6. Keep in mind that BT products work by being ingested by the caterpillars. It can take some time before seeing the results.
  7. Also, using other methods like handpicking, using physical barriers, and promoting natural predators to achieve better control.

It’s always important to read the label for specific usage instructions and precautions before applying any pesticides. Additionally, make sure to always wear protective gear, such as gloves and a mask, when handling any pesticides to protect yourself from any potential harm.

Do the Boxwood Moth Pheromone Traps work?

Boxwood Moth Pheromone traps can be an effective tool in controlling boxwood moth populations, but it’s important to note that it should not be considered the sole solution.

Pheromone traps work by mimicking the pheromones (sexually attractant chemicals) emitted by adult female moths, which can attract adult males to the trap. Once the males are trapped, they are unable to mate with the females and thus unable to reproduce, which can help to reduce the overall population.

It’s important to use these traps in the appropriate time frame and place, as the pheromones used in the trap will only attract adult boxwood moths of the specific species. Generally, traps should be installed before the adult boxwood moths begin flying, usually in the late spring or early summer. These traps should be placed in the area where the boxwood plants are located. This way, the pheromones will attract the male moths to the trap.

It’s also worth noting that these traps should be monitored and replaced frequently, as the pheromones will lose their effectiveness over time.

While pheromone traps can be a helpful tool, they should be used in conjunction with other control methods, such as the use of natural predators, cultural control, or insecticides. It’s also important to keep monitoring your plants for caterpillars or eggs and pick them by hand or use other methods of control.

Consult with a local expert for best practices for your specific case.

It’s also important to consult with a local expert or professional for best practices for your specific case and for identifying the species of caterpillar that is affecting your box plant.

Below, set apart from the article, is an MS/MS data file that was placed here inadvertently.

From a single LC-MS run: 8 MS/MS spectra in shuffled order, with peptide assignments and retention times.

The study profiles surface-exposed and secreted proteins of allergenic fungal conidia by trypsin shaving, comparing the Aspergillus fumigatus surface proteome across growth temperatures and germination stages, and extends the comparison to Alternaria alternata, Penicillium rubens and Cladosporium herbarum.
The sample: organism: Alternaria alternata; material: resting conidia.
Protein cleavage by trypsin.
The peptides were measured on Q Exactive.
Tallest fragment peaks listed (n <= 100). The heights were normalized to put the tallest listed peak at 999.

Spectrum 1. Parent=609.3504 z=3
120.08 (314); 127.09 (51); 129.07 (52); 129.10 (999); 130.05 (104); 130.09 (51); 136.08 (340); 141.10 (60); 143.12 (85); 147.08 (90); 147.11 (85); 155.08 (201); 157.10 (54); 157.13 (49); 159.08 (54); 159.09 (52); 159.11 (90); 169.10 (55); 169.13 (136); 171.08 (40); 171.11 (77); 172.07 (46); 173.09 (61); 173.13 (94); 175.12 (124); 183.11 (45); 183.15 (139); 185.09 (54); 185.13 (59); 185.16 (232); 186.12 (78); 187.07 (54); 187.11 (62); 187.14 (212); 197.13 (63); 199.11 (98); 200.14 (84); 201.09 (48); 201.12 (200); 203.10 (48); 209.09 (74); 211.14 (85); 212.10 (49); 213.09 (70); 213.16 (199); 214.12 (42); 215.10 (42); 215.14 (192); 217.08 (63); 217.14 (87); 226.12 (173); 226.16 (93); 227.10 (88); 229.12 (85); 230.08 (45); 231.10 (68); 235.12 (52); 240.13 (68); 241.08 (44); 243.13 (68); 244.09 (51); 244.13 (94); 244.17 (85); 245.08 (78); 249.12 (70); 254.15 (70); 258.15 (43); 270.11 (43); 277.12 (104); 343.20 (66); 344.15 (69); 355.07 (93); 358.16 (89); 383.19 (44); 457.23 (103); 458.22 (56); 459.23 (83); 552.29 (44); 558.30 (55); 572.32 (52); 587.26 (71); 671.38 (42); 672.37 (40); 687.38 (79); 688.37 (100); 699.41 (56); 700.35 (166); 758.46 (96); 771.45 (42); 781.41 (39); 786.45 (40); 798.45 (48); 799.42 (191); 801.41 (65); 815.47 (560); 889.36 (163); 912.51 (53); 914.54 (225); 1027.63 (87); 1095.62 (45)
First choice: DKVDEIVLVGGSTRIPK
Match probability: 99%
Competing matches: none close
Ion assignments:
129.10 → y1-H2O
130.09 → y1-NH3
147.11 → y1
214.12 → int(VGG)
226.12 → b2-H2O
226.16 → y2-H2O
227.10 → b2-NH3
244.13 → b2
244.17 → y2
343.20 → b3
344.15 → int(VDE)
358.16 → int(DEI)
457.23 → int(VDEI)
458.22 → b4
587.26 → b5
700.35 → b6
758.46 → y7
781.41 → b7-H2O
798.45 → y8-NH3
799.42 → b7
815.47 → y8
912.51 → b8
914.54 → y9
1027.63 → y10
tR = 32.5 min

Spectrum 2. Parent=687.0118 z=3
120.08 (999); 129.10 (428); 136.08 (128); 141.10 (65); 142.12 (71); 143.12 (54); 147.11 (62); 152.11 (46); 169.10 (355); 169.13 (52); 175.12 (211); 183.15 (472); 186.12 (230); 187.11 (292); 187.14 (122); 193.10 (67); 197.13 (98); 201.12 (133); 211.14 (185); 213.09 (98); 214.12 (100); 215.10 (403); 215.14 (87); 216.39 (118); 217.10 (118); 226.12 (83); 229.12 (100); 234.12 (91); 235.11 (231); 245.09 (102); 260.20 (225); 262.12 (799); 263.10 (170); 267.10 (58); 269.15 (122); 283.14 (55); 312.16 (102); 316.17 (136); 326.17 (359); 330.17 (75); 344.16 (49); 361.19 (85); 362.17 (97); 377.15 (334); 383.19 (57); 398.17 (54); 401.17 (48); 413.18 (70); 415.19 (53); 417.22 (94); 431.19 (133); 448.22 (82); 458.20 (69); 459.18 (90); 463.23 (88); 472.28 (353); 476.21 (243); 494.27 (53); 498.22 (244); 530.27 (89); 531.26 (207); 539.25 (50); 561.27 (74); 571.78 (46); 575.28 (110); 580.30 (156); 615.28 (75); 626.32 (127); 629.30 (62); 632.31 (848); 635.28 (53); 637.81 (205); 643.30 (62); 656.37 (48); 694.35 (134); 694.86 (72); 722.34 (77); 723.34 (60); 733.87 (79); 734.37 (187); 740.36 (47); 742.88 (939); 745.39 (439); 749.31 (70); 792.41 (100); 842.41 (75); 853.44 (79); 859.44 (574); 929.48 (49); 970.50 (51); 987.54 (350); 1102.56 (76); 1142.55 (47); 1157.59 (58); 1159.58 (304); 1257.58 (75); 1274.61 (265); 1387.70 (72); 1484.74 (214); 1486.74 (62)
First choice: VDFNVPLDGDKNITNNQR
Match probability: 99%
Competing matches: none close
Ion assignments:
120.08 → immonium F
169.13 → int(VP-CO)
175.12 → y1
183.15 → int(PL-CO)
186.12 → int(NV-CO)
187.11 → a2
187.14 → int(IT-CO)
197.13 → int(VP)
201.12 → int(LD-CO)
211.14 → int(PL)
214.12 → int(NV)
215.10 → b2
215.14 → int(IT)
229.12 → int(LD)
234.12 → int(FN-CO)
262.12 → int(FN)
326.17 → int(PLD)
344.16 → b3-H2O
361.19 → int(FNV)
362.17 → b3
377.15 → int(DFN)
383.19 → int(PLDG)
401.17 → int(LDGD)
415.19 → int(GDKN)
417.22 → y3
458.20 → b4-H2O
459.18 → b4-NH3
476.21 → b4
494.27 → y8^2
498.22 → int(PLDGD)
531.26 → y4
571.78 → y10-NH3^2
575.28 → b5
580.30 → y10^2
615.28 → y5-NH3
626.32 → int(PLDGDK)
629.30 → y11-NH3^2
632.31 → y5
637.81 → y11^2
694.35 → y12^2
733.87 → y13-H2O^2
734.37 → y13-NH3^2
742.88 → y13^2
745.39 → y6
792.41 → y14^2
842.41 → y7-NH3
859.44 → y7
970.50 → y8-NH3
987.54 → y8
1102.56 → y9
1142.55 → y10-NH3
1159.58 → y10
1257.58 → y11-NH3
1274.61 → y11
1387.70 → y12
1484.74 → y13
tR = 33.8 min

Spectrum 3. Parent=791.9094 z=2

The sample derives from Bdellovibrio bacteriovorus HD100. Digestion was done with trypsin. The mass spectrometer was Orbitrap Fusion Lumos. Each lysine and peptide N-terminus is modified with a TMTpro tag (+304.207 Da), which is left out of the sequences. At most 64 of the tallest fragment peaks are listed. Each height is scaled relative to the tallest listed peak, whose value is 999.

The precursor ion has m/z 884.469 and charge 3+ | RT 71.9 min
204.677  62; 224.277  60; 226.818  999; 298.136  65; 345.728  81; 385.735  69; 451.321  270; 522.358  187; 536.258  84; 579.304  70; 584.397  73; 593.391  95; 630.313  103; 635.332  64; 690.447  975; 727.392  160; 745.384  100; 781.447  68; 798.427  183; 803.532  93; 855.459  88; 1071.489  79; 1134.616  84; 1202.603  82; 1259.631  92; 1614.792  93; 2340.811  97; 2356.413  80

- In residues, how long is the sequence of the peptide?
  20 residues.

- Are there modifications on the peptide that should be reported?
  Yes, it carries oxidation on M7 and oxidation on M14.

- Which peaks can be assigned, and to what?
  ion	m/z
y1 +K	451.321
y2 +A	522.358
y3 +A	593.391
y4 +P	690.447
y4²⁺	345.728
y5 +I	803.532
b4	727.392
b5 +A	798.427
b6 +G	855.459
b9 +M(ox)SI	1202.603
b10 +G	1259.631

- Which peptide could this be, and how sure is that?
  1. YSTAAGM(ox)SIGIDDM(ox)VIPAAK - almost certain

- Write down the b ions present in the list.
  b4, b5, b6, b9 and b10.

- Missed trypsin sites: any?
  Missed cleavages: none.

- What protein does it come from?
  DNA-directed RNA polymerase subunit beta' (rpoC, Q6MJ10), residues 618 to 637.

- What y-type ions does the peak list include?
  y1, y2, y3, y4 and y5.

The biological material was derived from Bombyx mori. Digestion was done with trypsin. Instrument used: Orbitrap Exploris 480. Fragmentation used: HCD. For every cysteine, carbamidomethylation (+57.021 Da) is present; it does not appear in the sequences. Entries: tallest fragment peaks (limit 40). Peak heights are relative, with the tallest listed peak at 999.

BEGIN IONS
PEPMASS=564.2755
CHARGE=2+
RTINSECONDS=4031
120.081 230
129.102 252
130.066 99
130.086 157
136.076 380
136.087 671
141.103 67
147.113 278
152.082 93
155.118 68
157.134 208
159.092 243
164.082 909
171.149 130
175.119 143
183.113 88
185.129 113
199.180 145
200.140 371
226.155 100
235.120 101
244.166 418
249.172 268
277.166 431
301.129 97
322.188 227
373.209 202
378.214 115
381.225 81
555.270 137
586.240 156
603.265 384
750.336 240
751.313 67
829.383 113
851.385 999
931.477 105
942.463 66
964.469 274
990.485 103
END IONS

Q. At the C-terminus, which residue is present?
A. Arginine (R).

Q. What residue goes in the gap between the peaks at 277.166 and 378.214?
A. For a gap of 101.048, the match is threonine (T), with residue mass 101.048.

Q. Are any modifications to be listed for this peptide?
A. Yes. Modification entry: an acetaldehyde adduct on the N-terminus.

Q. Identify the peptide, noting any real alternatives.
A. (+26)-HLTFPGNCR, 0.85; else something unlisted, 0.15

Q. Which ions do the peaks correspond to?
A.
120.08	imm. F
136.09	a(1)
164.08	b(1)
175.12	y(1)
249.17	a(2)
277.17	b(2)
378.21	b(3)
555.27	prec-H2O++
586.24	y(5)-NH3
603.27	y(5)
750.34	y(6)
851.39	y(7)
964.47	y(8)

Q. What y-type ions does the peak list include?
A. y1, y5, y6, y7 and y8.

Can Box Plants Recover from Caterpillar?

Box plants can recover from caterpillar damage, but the extent of the recovery will depend on the severity of the damage and the timing of the infestation.

If the infestation is caught early and the caterpillars are removed before they cause significant damage, the box plants will likely recover with minimal impact. However, if the infestation is allowed to persist and the caterpillars are able to consume large amounts of foliage, the box plants may suffer significant damage and require time to recover. In this case, the growth may be stunted, and the overall appearance of the plant may be affected.

It’s important to note that during the recovery process, the box plant may be more susceptible to further damage from pests and diseases, so it’s important to continue monitoring the plants and taking appropriate measures to protect them.

In some cases, it may be necessary to prune heavily damaged branches or even remove and replace badly affected plants if the damage is severe and the plants can’t recover by themselves.

To ensure box plants recover as quickly as possible, it IS recommended to use a combination of approaches like handpicking the caterpillars, using physical barriers, promoting natural predators, and using insecticides when appropriate. Also, providing the plant with optimal growing conditions and proper care can support the plant’s recovery process.


In conclusion, caterpillars can be a significant problem for gardeners when they start eating box plants in the UK. However, there are a variety of methods that can be used to control caterpillar populations and protect your box plants. 

These include using natural predators, applying insecticides, handpicking, and using physical barriers. It’s important to consult with a local expert or professional for best practices for your specific case and for identifying the species of caterpillar that is affecting your box plant. 

It’s also important to keep monitoring your plants for caterpillars or eggs, maintain a clean and healthy garden, and use a multi-pronged approach to ensure that the caterpillars are effectively controlled. With proper management, box plants can recover from caterpillar damage, but it may take some time. Taking the appropriate measures and providing proper care to the plant can support the recovery process.